The BOTT Framework for Practical Data Ethics
As a data company, data ethics has always been important to us, but in the last few years, as Machine learning and AI have become front and centre as a significant part of digital transformation in the enterprise, data ethics has become a hot topic. It bears such a considerable weight in predictive analytics, not just in conveying trust to consumers of machine intelligence, but also in ensuring predictive models deliver genuine value, make unbiased predictions, and reflect the true state of the environment within which they live. When data ethics go wrong, it can go badly wrong, potentially bringing down an entire organisation, with substantial direct and indirect collateral damage, potentially even on national democracy and social cohesion - the Cambridge Analytica incident a case in point.
We all need to take it seriously.
In 2018 Data Language was privileged to have been accepted onto the Digital Catapult “Machine Intelligence Garage” programme. As well as supporting us with a terrific programme including compute resource, strategic help and industry engagement, Digital Catapult also took Data Language through their ethics programme. This was like a cold-shower, really waking us up to depth and breadth of data ethics. A realisation that data ethics is not just about data (technically), but about the way you approach your entire business.
With all this in mind, we were motivated to develop a data ethics framework that we could use internally at Data Language to assess all our predictive analytics projects, and that could guide us practically during implementation. We call this framework BOTT.
The BOTT Framework
BOTT (all good frameworks need a memorable acronym) stands for Bias, Outcome, Target and Trust. Through these four pillars, it allows our data science team to examine, and assess a predictive analytics model within its local and external ecosystem for quality, bias, and accuracy, and ensure it meets high standards of data ethics.
An analysis of potential bias that may be baked into the model during its life-cycle, either literally through data or code, or intangibly through for example, some conscious or subconscious human bias. We examine bias from the following perspectives :
Training data bias - is the training data diverse enough and comprehensive enough to accurately reflect the environment of the predictive model. What potential biases might skew predictive results either for good or bad outcomes - is there any chance these biases might exist in the training data we have used.
Algorithmic bias - is the model algorithm, its mathematical basis, or code potentially biased?
Real-time input data - if real-time (predict time) input data is involved in making some prediction, what might these data biases be, and how can we prevent them from impacting outputs.
Team bias - has or could conscious or unconscious bias of the model development team contribute to model bias, and have we mitigated against it. Often just an open and frank team discussion around bias (with respect to the project under consideration) is enough to flush out these sort of issues
Political, environmental, and social bias - similar to the team bias but looking at potential external factors through a similar lens - for both ideally the team needs to be very comfortable talking about potentially politically or socially sensitive topics in an open, friendly and non-defensive manner.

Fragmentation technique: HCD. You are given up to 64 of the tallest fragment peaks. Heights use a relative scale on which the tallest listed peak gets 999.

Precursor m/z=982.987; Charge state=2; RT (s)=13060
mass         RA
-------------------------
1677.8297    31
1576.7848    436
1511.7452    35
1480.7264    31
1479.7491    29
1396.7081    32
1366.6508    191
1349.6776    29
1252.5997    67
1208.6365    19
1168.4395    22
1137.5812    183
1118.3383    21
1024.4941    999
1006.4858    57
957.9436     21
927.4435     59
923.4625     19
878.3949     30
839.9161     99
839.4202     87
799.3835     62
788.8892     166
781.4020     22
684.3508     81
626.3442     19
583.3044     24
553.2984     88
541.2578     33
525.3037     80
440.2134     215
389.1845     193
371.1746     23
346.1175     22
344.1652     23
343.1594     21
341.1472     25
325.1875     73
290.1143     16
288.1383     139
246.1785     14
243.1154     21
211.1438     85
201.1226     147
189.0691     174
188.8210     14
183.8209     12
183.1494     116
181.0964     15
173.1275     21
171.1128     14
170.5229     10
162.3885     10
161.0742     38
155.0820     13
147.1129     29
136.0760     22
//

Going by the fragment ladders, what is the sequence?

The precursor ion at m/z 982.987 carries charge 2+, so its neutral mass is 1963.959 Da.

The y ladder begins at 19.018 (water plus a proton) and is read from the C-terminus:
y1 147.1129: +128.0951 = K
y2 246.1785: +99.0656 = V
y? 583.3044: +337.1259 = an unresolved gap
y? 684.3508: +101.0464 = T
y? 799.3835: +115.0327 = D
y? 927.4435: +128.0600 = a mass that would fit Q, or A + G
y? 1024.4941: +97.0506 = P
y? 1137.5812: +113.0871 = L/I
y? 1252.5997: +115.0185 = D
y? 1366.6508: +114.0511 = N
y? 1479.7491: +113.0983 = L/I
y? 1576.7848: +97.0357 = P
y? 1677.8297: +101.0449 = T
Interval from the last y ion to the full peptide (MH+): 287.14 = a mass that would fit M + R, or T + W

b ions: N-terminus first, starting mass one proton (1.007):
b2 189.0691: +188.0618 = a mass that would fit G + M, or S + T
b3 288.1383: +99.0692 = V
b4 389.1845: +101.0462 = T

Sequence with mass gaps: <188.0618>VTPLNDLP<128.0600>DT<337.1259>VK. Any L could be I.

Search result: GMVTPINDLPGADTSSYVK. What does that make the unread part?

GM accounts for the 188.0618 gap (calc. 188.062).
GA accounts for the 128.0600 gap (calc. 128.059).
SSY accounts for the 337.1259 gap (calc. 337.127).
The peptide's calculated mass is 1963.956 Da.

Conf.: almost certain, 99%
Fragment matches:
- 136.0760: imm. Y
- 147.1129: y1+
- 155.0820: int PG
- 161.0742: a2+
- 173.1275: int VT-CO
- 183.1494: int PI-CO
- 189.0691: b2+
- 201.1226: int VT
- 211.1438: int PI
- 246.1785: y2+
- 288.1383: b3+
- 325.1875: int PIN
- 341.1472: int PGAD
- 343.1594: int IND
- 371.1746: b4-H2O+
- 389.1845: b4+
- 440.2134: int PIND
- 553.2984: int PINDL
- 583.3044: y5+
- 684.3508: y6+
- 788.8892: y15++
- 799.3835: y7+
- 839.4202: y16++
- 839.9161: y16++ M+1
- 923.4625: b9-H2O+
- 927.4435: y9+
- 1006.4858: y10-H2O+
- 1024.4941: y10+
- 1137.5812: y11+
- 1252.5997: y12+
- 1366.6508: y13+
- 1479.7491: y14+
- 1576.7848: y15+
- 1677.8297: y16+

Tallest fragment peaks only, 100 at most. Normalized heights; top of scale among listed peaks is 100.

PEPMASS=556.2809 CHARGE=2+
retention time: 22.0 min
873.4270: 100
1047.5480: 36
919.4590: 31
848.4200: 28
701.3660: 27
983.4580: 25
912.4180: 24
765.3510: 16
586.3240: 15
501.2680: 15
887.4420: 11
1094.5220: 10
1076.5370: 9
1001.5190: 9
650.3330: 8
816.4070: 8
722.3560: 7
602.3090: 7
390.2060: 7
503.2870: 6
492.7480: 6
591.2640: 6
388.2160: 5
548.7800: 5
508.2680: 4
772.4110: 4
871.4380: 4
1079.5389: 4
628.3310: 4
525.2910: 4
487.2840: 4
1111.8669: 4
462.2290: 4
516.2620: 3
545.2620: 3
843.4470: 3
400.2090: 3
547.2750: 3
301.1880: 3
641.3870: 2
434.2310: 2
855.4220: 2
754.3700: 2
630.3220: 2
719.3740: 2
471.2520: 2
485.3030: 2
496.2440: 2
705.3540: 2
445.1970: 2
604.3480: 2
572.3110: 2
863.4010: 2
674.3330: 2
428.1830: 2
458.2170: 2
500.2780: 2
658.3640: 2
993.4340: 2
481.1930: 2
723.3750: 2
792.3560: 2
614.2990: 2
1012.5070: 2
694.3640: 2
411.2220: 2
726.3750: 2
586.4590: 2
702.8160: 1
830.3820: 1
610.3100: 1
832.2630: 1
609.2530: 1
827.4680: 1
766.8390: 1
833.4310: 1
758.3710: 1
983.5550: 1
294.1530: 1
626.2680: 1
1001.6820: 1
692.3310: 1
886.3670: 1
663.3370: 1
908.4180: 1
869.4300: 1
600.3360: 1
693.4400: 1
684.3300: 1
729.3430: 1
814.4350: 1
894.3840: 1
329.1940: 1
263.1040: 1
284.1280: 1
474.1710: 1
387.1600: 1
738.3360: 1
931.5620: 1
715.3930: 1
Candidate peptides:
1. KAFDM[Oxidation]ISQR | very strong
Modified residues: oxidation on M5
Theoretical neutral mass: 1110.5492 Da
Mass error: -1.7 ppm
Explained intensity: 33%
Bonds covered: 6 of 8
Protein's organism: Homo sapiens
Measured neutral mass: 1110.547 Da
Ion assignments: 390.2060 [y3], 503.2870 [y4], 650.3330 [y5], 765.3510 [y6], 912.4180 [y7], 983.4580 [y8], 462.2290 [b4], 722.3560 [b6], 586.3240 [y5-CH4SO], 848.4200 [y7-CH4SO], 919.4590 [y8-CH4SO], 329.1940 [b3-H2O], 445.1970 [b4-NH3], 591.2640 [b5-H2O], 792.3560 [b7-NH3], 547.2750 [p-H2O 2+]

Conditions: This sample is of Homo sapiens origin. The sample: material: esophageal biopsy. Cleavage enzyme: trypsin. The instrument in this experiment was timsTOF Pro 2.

Output sampling - essentially QA - have you done effective output sampling and for quality assurance - does the risk of bias in the predictive model call for independent third party reviews in QA workflows, etc
An analysis and survey of the full range of possible outcomes of the model:
Catalogue - construct a catalogue of the potential outcome scenarios
Impact - What does success and failure of the model mean :
- in the context of the target use-cases
- best and worst case scenario modelling
- model failure consequences, e.g. could somebody die if the model fails ?
Analysis of who or what the model is targeted at and the context in which these users operate.
Users - Who are target users of the model - who or what is the direct consumer of the model ?
Purpose - What problem is the model solving?
Context: Is it part of an ensemble of models, is there a wider predictive ecosystem the model sits within - what impact does this model have within this context ?
Life span - What is the life expectancy of the model, and how does its environment change over time
Subversion - Can other users or consumers subvert the model for unintended/undesirable ends?
Catalogue - Construct a catalogue of potential unintended uses/consequences, and ascertain if those vulnerabilities can be designed out of the architecture?
Providing some visibility of the "behind the scenes" implementation can raise confidence in the models and foster a trust relationship between consumers and predictive services.
Explainable AI (XAI) is becoming a field in its own right, and an important part of machine learning and predictive analytics. Codable frameworks are emerging to aid explainability (for example Google Model Cards). This codability will be key in being able to compare and assess models through some normative evaluation mechanism.
Transparency - what should we be exposing of the lineage and decision making pipeline of the model prediction algorithm :
- training cycles / training samples
- outputs of intermediate predictions
- decision inputs/outputs
Impact - Why should these be exposed ? - perform an impact analysis of the possible effects of not exposing model lineage, with respect to legal, environmental, and model improvement consequences.